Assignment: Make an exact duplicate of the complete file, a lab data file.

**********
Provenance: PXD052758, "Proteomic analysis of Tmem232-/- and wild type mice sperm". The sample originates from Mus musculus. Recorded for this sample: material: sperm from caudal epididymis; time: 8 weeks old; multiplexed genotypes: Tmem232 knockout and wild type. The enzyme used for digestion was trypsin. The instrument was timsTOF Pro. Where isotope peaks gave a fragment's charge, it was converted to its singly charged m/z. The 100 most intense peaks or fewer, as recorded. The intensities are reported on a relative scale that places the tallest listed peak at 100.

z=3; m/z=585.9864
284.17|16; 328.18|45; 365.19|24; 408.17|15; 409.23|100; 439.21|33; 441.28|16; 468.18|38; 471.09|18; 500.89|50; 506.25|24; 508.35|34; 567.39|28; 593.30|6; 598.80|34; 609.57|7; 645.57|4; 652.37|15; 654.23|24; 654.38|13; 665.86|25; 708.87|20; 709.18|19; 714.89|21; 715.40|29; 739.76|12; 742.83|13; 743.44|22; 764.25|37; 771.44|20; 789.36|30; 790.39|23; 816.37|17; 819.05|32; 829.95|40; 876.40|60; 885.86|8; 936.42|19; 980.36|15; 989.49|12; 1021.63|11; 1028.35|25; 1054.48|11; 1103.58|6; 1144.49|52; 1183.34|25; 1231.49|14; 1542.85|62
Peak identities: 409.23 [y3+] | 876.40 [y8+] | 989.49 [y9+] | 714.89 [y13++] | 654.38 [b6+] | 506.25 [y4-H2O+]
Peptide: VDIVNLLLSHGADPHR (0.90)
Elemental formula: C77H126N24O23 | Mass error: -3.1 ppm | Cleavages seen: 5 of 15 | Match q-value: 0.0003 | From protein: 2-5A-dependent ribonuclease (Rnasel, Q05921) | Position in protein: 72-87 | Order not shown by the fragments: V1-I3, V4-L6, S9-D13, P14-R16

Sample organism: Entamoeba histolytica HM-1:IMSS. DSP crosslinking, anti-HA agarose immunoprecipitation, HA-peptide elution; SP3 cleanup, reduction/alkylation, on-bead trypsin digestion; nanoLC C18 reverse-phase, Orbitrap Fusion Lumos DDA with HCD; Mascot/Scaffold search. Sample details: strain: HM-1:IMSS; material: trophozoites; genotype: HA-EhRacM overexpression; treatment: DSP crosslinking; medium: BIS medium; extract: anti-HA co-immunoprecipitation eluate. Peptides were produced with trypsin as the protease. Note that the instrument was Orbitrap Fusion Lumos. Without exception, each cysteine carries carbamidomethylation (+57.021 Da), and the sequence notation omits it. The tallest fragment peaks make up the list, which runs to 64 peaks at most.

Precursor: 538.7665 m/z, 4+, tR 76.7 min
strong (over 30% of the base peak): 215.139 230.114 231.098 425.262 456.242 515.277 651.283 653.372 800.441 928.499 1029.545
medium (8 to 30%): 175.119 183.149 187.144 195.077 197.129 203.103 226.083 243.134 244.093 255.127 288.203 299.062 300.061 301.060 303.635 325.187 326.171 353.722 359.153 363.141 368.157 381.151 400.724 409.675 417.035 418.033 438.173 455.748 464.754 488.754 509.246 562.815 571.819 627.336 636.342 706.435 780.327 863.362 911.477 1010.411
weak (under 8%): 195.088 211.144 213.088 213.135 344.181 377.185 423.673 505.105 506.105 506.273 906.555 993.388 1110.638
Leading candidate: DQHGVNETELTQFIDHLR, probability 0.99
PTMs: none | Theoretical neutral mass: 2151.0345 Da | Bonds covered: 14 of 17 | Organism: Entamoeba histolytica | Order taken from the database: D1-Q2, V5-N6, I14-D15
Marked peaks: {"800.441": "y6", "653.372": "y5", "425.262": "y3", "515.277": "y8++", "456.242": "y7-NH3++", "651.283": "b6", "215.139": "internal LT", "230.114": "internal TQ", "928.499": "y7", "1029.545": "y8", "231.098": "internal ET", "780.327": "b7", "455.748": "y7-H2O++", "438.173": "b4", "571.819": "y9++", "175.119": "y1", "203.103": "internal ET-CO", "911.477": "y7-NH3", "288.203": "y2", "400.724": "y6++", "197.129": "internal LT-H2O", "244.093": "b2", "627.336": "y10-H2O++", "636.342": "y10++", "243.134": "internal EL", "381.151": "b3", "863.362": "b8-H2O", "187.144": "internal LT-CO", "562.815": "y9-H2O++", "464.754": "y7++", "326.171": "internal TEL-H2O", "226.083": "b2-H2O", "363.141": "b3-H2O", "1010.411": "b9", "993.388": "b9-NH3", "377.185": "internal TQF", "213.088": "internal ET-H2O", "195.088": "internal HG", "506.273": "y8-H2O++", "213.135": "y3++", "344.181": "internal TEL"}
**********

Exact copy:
Provenance: PXD052758, "Proteomic analysis of Tmem232-/- and wild type mice sperm". The sample originates from Mus musculus. Recorded for this sample: material: sperm from caudal epididymis; time: 8 weeks old; multiplexed genotypes: Tmem232 knockout and wild type. The enzyme used for digestion was trypsin. The instrument was timsTOF Pro. Where isotope peaks gave a fragment's charge, it was converted to its singly charged m/z. The 100 most intense peaks or fewer, as recorded. The intensities are reported on a relative scale that places the tallest listed peak at 100.

z=3; m/z=585.9864
284.17|16; 328.18|45; 365.19|24; 408.17|15; 409.23|100; 439.21|33; 441.28|16; 468.18|38; 471.09|18; 500.89|50; 506.25|24; 508.35|34; 567.39|28; 593.30|6; 598.80|34; 609.57|7; 645.57|4; 652.37|15; 654.23|24; 654.38|13; 665.86|25; 708.87|20; 709.18|19; 714.89|21; 715.40|29; 739.76|12; 742.83|13; 743.44|22; 764.25|37; 771.44|20; 789.36|30; 790.39|23; 816.37|17; 819.05|32; 829.95|40; 876.40|60; 885.86|8; 936.42|19; 980.36|15; 989.49|12; 1021.63|11; 1028.35|25; 1054.48|11; 1103.58|6; 1144.49|52; 1183.34|25; 1231.49|14; 1542.85|62
Peak identities: 409.23 [y3+] | 876.40 [y8+] | 989.49 [y9+] | 714.89 [y13++] | 654.38 [b6+] | 506.25 [y4-H2O+]
Peptide: VDIVNLLLSHGADPHR (0.90)
Elemental formula: C77H126N24O23 | Mass error: -3.1 ppm | Cleavages seen: 5 of 15 | Match q-value: 0.0003 | From protein: 2-5A-dependent ribonuclease (Rnasel, Q05921) | Position in protein: 72-87 | Order not shown by the fragments: V1-I3, V4-L6, S9-D13, P14-R16

Sample organism: Entamoeba histolytica HM-1:IMSS. DSP crosslinking, anti-HA agarose immunoprecipitation, HA-peptide elution; SP3 cleanup, reduction/alkylation, on-bead trypsin digestion; nanoLC C18 reverse-phase, Orbitrap Fusion Lumos DDA with HCD; Mascot/Scaffold search. Sample details: strain: HM-1:IMSS; material: trophozoites; genotype: HA-EhRacM overexpression; treatment: DSP crosslinking; medium: BIS medium; extract: anti-HA co-immunoprecipitation eluate. Peptides were produced with trypsin as the protease. Note that the instrument was Orbitrap Fusion Lumos. Without exception, each cysteine carries carbamidomethylation (+57.021 Da), and the sequence notation omits it. The tallest fragment peaks make up the list, which runs to 64 peaks at most.

Precursor: 538.7665 m/z, 4+, tR 76.7 min
strong (over 30% of the base peak): 215.139 230.114 231.098 425.262 456.242 515.277 651.283 653.372 800.441 928.499 1029.545
medium (8 to 30%): 175.119 183.149 187.144 195.077 197.129 203.103 226.083 243.134 244.093 255.127 288.203 299.062 300.061 301.060 303.635 325.187 326.171 353.722 359.153 363.141 368.157 381.151 400.724 409.675 417.035 418.033 438.173 455.748 464.754 488.754 509.246 562.815 571.819 627.336 636.342 706.435 780.327 863.362 911.477 1010.411
weak (under 8%): 195.088 211.144 213.088 213.135 344.181 377.185 423.673 505.105 506.105 506.273 906.555 993.388 1110.638
Leading candidate: DQHGVNETELTQFIDHLR, probability 0.99
PTMs: none | Theoretical neutral mass: 2151.0345 Da | Bonds covered: 14 of 17 | Organism: Entamoeba histolytica | Order taken from the database: D1-Q2, V5-N6, I14-D15
Marked peaks: {"800.441": "y6", "653.372": "y5", "425.262": "y3", "515.277": "y8++", "456.242": "y7-NH3++", "651.283": "b6", "215.139": "internal LT", "230.114": "internal TQ", "928.499": "y7", "1029.545": "y8", "231.098": "internal ET", "780.327": "b7", "455.748": "y7-H2O++", "438.173": "b4", "571.819": "y9++", "175.119": "y1", "203.103": "internal ET-CO", "911.477": "y7-NH3", "288.203": "y2", "400.724": "y6++", "197.129": "internal LT-H2O", "244.093": "b2", "627.336": "y10-H2O++", "636.342": "y10++", "243.134": "internal EL", "381.151": "b3", "863.362": "b8-H2O", "187.144": "internal LT-CO", "562.815": "y9-H2O++", "464.754": "y7++", "326.171": "internal TEL-H2O", "226.083": "b2-H2O", "363.141": "b3-H2O", "1010.411": "b9", "993.388": "b9-NH3", "377.185": "internal TQF", "213.088": "internal ET-H2O", "195.088": "internal HG", "506.273": "y8-H2O++", "213.135": "y3++", "344.181": "internal TEL"}